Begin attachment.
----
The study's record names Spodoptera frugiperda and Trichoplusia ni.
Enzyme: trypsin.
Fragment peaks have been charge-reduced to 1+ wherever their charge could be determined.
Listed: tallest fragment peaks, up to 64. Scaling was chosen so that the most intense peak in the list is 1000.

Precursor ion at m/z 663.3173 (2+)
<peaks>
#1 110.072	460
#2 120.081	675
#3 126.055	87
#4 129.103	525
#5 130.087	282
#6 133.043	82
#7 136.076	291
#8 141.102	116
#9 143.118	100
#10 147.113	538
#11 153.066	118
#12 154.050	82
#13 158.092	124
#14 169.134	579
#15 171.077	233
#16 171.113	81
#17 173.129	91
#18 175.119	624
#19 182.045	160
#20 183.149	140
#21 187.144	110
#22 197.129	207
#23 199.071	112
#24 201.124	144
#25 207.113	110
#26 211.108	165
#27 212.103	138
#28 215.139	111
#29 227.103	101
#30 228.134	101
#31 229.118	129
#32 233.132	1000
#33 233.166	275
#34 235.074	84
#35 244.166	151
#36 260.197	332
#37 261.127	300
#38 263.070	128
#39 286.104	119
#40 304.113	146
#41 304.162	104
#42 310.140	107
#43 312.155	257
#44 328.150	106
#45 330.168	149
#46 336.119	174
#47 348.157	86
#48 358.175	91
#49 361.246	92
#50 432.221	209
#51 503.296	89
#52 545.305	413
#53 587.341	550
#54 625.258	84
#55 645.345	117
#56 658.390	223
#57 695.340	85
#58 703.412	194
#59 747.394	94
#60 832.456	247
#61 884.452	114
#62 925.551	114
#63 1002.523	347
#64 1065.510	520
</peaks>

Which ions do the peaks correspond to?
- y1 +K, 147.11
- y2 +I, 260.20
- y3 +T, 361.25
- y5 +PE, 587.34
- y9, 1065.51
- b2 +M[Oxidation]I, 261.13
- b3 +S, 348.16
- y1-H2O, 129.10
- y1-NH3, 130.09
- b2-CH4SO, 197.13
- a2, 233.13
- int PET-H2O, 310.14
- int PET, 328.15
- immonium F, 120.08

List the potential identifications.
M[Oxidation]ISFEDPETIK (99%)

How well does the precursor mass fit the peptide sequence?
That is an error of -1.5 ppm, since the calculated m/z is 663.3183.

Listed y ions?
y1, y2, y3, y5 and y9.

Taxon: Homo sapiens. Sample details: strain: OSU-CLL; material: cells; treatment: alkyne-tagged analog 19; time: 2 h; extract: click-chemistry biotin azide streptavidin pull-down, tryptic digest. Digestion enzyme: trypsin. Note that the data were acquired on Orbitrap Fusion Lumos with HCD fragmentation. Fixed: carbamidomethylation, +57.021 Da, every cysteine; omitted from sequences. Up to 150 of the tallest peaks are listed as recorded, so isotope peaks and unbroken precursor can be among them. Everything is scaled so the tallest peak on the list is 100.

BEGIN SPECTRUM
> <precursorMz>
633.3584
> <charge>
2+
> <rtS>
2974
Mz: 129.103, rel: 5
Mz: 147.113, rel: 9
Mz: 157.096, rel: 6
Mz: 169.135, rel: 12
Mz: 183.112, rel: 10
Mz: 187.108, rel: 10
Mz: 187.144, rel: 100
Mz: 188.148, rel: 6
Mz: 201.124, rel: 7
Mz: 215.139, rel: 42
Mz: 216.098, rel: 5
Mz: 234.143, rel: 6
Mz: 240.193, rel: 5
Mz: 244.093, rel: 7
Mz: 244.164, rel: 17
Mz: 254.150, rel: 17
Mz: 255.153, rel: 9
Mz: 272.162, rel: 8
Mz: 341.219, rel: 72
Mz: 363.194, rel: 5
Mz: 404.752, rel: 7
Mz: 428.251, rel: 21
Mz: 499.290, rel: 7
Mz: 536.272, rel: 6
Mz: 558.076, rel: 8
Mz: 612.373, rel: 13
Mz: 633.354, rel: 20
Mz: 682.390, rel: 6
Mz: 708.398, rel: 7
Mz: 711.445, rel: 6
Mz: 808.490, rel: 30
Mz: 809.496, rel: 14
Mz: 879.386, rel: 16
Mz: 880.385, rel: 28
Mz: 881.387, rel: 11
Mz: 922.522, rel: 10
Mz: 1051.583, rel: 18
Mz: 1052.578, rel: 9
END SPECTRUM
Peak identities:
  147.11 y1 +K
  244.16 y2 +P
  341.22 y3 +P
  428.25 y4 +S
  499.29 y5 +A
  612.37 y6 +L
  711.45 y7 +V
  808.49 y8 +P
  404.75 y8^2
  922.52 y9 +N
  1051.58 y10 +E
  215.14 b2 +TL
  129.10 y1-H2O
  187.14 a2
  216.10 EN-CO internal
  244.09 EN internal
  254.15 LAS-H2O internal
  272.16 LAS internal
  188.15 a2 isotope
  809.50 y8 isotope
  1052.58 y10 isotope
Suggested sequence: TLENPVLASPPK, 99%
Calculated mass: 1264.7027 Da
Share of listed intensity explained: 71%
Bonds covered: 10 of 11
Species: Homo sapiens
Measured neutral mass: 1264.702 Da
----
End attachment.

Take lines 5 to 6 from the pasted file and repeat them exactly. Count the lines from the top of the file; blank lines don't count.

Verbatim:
Precursor ion at m/z 663.3173 (2+)
<peaks>